Cray and his band mates are opposed to the war in Iraq, but Cray is no knee-jerk peacenik. His father was a career military man who fought in Vietnam, and Cray says he respects the sacrifices soldiers have made — “but this is just the wrong war,” he says. “These songs are our way of voicing our disapproval of this war” — which Cray refers to in the song as “the rich man’s war.

The singer’s wife is a filmmaker, and she shot a video for the song, “and we’re trying to get it out — we’ve submitted it to film festivals, and local TV stations, and sent one to Congress,” says Cray. “We’ve also been able to work with the group that is doing the Eyes Wide Open exhibit, which goes around the country, setting up empty boots to represent all the dead soldiers. Seeing all those empty boots really drives home the extent of the losses.”

On Twenty, Cray’s sound is, as always, stylistically expansive. A couple of tracks, “Two Steps From the End” and “My Last Regret,” synergize blues and jazz, and the requisite cheating song, “Poor Johnny” — no blues/R&B album would be complete without one — grooves to a reggae-fied lilt. “It Doesn’t Show” is straight-no-chaser blues, while “Does It Really Matter” churns to a tough rocking-blues rhythm.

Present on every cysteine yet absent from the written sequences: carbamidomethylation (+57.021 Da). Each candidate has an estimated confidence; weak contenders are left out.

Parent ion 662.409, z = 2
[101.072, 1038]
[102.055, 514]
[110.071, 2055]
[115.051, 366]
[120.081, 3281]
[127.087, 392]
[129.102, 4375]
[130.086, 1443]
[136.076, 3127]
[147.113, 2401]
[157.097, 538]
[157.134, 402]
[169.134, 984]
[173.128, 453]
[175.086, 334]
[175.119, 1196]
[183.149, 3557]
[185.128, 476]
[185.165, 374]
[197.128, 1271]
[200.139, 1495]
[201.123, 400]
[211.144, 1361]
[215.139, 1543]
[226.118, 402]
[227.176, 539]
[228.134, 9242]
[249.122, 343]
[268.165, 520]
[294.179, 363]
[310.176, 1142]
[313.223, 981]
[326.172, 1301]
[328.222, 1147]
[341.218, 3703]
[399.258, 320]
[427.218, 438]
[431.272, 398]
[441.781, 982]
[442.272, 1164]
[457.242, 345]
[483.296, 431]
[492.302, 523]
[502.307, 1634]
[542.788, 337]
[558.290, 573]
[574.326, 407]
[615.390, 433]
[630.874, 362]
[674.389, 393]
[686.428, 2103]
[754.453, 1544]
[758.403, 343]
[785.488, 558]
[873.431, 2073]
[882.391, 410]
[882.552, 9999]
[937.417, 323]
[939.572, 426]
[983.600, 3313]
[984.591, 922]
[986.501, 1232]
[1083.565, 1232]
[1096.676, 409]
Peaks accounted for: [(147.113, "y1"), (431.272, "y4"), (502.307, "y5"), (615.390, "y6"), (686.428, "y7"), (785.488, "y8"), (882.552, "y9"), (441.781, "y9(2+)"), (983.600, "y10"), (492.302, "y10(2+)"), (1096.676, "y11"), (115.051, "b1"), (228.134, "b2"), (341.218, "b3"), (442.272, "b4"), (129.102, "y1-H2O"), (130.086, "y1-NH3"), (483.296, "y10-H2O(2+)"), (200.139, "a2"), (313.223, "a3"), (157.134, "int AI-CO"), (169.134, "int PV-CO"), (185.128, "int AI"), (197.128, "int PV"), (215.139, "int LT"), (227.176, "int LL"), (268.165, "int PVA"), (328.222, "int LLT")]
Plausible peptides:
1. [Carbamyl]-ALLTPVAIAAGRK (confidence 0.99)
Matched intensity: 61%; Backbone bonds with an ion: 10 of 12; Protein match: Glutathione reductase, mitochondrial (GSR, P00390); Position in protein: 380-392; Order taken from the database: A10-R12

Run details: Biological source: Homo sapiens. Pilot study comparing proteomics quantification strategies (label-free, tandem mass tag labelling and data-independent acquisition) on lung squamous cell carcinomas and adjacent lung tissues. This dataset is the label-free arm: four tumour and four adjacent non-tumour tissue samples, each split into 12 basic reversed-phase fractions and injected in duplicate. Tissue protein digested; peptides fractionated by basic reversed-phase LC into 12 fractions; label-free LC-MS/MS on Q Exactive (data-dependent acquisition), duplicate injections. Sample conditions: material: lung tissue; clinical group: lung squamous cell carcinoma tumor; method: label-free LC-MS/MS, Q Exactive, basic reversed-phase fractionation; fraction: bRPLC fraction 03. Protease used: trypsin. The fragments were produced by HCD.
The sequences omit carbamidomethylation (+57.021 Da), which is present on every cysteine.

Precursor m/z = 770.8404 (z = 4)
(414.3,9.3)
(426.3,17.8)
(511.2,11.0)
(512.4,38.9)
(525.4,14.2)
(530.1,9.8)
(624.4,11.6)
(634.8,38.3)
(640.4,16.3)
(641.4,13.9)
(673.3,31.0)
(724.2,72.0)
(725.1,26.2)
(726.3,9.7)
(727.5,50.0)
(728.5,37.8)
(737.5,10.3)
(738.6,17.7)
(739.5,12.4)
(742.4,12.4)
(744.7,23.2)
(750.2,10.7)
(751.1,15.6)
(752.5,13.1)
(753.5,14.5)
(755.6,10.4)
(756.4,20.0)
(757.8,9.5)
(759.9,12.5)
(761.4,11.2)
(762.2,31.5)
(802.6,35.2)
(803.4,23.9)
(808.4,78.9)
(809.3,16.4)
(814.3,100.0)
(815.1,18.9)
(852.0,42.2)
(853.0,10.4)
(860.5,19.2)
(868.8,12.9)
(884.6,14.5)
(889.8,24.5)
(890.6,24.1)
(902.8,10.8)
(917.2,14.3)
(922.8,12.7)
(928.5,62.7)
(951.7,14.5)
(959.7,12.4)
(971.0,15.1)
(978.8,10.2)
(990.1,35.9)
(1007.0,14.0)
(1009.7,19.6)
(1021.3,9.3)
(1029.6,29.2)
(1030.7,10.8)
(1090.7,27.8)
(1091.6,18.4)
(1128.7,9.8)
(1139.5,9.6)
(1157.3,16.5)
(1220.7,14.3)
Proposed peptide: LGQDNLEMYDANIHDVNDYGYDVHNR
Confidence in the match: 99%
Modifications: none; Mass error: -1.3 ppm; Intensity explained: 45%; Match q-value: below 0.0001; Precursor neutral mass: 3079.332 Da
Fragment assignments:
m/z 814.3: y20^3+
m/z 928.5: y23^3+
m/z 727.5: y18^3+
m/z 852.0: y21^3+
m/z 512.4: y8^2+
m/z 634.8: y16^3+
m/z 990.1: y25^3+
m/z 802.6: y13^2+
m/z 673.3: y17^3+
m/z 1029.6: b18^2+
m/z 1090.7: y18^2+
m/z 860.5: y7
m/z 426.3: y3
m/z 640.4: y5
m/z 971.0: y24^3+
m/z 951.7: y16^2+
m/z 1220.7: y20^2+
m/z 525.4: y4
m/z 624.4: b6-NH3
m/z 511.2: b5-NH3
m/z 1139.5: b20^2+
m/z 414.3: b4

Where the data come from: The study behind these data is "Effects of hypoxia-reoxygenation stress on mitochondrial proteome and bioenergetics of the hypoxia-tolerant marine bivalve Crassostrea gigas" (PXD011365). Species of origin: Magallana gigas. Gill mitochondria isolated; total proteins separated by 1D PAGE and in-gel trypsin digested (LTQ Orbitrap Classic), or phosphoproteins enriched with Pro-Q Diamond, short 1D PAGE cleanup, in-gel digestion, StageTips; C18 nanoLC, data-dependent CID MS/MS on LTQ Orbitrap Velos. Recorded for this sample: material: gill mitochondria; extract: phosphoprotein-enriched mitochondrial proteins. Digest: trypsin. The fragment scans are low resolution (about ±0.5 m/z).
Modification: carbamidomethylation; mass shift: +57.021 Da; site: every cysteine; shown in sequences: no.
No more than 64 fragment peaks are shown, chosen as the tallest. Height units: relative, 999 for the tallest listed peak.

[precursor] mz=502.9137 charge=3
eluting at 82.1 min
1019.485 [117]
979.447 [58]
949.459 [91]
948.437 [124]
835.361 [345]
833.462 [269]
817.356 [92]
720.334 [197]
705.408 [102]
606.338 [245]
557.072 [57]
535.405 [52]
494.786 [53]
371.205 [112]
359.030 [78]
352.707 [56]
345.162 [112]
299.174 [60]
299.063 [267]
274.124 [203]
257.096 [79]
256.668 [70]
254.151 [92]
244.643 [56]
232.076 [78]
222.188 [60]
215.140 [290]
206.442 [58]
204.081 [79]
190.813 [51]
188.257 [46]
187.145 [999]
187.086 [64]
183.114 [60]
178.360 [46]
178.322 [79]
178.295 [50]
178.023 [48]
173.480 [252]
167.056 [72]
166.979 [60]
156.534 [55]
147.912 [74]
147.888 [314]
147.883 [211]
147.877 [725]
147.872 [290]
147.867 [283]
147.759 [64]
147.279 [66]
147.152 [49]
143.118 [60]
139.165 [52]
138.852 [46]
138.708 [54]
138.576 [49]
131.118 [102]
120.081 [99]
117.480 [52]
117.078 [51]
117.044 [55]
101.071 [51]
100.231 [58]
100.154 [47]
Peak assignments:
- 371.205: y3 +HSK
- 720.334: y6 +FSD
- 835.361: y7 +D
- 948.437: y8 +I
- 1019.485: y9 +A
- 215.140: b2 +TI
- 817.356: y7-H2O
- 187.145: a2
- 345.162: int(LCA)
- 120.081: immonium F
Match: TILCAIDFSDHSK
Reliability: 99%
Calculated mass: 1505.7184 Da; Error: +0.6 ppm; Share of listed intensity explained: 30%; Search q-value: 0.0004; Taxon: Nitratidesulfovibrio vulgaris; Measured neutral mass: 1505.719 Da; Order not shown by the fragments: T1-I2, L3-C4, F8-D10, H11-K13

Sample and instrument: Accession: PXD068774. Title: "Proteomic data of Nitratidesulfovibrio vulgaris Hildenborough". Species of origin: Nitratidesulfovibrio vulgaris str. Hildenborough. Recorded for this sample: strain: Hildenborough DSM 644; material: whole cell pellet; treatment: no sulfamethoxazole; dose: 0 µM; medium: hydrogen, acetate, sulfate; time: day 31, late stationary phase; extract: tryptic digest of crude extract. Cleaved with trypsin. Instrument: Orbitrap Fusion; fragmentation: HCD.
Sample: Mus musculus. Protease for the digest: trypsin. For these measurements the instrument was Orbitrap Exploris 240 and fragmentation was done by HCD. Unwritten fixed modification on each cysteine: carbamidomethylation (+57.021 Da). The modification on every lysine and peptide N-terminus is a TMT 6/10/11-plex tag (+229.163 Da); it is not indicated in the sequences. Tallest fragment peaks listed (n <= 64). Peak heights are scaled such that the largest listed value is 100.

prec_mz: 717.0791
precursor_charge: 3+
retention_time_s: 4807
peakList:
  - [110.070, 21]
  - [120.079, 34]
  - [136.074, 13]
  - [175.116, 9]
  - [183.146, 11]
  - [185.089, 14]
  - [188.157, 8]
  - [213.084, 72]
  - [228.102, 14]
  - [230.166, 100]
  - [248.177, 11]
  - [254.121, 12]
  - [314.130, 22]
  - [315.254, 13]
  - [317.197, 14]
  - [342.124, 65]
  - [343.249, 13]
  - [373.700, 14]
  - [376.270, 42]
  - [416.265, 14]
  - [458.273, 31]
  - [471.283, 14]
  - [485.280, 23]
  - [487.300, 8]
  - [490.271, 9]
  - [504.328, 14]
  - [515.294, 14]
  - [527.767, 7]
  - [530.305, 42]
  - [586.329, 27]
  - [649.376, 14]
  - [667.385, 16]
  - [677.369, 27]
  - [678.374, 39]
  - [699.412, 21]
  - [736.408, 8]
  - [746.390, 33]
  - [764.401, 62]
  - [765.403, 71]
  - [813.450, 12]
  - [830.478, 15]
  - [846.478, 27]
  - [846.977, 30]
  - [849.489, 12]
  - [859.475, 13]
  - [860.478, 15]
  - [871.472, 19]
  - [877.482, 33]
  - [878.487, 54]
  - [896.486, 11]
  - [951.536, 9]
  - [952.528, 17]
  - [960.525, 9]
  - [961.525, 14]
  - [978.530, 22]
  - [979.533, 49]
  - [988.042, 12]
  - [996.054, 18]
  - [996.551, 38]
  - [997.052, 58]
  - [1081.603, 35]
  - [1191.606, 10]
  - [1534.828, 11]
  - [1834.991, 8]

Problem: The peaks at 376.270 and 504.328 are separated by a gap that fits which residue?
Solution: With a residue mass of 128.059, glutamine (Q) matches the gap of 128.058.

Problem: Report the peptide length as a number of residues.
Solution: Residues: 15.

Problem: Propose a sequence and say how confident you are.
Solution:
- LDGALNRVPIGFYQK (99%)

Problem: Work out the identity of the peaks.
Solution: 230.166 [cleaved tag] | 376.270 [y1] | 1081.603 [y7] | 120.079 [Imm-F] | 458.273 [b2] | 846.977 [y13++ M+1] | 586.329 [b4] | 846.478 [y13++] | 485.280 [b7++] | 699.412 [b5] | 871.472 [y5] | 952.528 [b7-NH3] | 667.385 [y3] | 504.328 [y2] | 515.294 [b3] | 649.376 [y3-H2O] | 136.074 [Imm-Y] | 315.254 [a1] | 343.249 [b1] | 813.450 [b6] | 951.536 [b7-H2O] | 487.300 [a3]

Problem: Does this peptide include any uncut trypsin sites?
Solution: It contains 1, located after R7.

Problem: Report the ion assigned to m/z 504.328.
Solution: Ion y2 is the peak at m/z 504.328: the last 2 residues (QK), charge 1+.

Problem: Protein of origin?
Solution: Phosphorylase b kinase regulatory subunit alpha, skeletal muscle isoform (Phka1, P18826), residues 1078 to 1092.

“I’ve always been interested in the shared roots of jazz and blues,” says Cray of “Two Steps” and “My Last Regret.” “I love the way those two can come together and sort of show that they came from the same place.”

Looking back, Cray guesses that, of all the blues artists he was turned on to as a youngster, Howlin’ Wolf perhaps made the deepest impression. “Out of all the Chicago blues guys, Wolf is the one whose music probably had the deepest roots in the Mississippi Delta,” he says. “His voice was almost scary, and Hubert [Sumlin, Wolf’s guitarist] had such a great, swampy feel to his guitar.”

Indeed, one listen to Wolf’s “Smokestack Lightnin'” and you know immediately where John Fogerty got that swampy, chooglin’ groove.

Although his days of being anointed as the “savior” of the blues are long gone, Cray still laments that so many young black people reject the blues and classic soul — usually in favor of hip-hop and modern R&B artists whose music is slick, mechanical, and, all too often, soulless — which is probably the worst indictment one can make of something that allegedly aspires to be “soul music.”

“Yeah, that still bothers me,” says Cray. “A lot of young black people unfortunately still view this stuff as their parents’ music. Kids understandably want their own music, but I think the classic stuff has a lot more soul than most of what kids listen to today.”

[Writer and critic Kevin Ransom first interviewed Robert Cray in 1991.]

The Robert Cray Band plays the Orange Peel (101 Biltmore Ave.) on Wednesday, March 29. 8:30 p.m. $30. 225-5851.